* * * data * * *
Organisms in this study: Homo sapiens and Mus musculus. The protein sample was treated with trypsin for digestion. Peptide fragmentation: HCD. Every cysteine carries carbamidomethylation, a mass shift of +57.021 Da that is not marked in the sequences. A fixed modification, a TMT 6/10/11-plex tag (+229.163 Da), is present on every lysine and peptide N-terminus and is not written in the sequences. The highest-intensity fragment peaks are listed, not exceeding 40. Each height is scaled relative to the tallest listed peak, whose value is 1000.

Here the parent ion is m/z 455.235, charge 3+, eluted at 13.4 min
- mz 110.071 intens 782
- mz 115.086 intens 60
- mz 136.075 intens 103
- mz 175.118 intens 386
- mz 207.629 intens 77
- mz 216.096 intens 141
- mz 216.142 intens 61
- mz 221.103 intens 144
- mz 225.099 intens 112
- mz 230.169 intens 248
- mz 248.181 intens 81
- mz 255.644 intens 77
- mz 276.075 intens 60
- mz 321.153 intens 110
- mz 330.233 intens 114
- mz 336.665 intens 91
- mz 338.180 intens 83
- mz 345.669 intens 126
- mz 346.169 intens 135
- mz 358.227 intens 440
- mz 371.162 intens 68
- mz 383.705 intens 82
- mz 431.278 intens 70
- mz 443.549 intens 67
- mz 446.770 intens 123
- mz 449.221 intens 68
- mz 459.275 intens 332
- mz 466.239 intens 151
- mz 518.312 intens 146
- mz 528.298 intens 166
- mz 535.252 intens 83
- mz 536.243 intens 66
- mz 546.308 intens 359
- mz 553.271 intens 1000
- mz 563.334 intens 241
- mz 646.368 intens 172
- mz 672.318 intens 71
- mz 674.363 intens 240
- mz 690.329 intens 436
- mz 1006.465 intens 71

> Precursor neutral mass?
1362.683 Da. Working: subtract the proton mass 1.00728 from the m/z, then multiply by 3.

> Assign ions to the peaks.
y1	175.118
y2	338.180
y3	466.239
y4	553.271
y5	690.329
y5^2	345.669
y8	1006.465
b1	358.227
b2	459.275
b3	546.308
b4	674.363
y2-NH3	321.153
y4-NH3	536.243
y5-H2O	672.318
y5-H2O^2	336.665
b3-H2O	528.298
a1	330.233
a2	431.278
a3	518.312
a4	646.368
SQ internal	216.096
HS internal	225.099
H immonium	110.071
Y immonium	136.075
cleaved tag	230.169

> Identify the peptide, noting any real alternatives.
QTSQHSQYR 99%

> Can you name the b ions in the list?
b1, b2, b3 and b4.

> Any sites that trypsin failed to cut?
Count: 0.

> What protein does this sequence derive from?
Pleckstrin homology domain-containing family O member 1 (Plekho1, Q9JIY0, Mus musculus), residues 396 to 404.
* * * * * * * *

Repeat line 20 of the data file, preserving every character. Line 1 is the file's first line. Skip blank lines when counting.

- mz 345.669 intens 126